Consouling Sounds – 28th April 2017

The follow-up to 2013’s You Stood Up for Victory, We Stood Up for Less sees the instrumental collective formed in 2011 expand in both number and vision. For his outing, founder and leader Richard Knox (The Rustle of the Stars, Shield Patterns, Glissando) is joined by a veritable host of collaborators: Aidan Baker (Nadja), Claire Brentnall (Shield Patterns), Angela Chan (Tomorrow We Sail. Lanterns on the Lake), Aaron Martin (F rom the Mouth of the Sun), David McLean (Gnod, Tombed Vision Records), Frédéric D. Oberland (The Rustle of the Stars, Oiseaux Tempête, FareWell Poetry, FOUDRE!), Owen Pegg (Hundred Year Old Man), Colin H. Van Eeckhout (Amenra, CHVE). And this is very much a collaborative work, which has resulted in an album which is rich in texture and tone, and marks a stylistic evolution from its predecessor. The album’s four extended, exploratory tracks are as expansive in sonic terms as they are in duration. While the drones and field recordings which characterise much of the output associated with Knox, The Gatherer incorporates myriad elements besides.

The first, ‘Colossus Survives’, gradually unfurls from a delicate, semi-nebulous sonic cloud drift into a wavering, teetering free jazz excursion, a saxophone being given a full tonal workout while in the distance, thick, deliberate beats crunch and rumble before everything drifts away to leave a ponderous piano.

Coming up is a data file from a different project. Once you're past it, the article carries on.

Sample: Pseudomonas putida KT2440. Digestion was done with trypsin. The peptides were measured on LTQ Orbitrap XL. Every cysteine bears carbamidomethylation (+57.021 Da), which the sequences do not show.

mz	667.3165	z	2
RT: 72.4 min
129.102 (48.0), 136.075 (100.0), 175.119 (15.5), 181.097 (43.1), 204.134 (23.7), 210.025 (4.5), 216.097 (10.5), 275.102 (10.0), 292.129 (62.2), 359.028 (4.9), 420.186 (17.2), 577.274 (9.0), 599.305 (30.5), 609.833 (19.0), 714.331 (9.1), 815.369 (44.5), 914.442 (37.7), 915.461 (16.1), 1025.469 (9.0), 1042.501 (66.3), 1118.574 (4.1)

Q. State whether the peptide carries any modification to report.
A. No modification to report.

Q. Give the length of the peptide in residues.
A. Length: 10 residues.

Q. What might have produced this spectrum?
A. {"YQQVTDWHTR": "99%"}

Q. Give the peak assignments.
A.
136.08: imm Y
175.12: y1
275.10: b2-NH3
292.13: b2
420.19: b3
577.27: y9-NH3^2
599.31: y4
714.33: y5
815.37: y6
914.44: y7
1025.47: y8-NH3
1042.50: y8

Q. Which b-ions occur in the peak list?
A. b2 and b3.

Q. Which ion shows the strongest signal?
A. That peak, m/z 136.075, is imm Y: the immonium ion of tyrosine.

‘Anodyne Nights for Somnabulent Strangers’ brings an altogether more ominous atmosphere, elongated drones scrape sonorously through a murky fog. But this, like the other pieces on The Gatherer, is a composition built on a continual shift. There are lighter notes, but they’re tinged with uncertainty and a sense of unease: indefinable, yet subliminally present. Slow and crawling as it is, the sound isn’t static for an instant, and the vicious argument which features around the twelve-minute mark is unsettling: the music is barely there, and not all of the words audible, and one feels as though one shouldn’t be overhearing it. But at the same time, you sit, ear cocked, to try to decipher what the shouting is about. It ends abruptly, and dolorous chimes ring out.

‘Jason Molina’s Blues’ approximates a deconstructed jazz over a slow, flickering rumble, and paves the way for the heavy, warping drone of ‘The Recapitulation’. Developing from a low, slow rumble and ominous echoes, saxophones and drones collide and intertwine to conjure a mystical sonic spot which exists between light and dark. A crashing beat echoes into infinity while Colin H. van Eeckhout delivers haunting, humming vocals: the words are barely audible but the effect borders on the spiritual as this voice hangs in a cavernous cave of reverb while strings drape themselves mournfully over the heavy air.

The Gatherer is by no means an easy or accessible album. But in its questing for new terrain, and its subtle sonic diversity, it’s an album which warrants time to embed.

 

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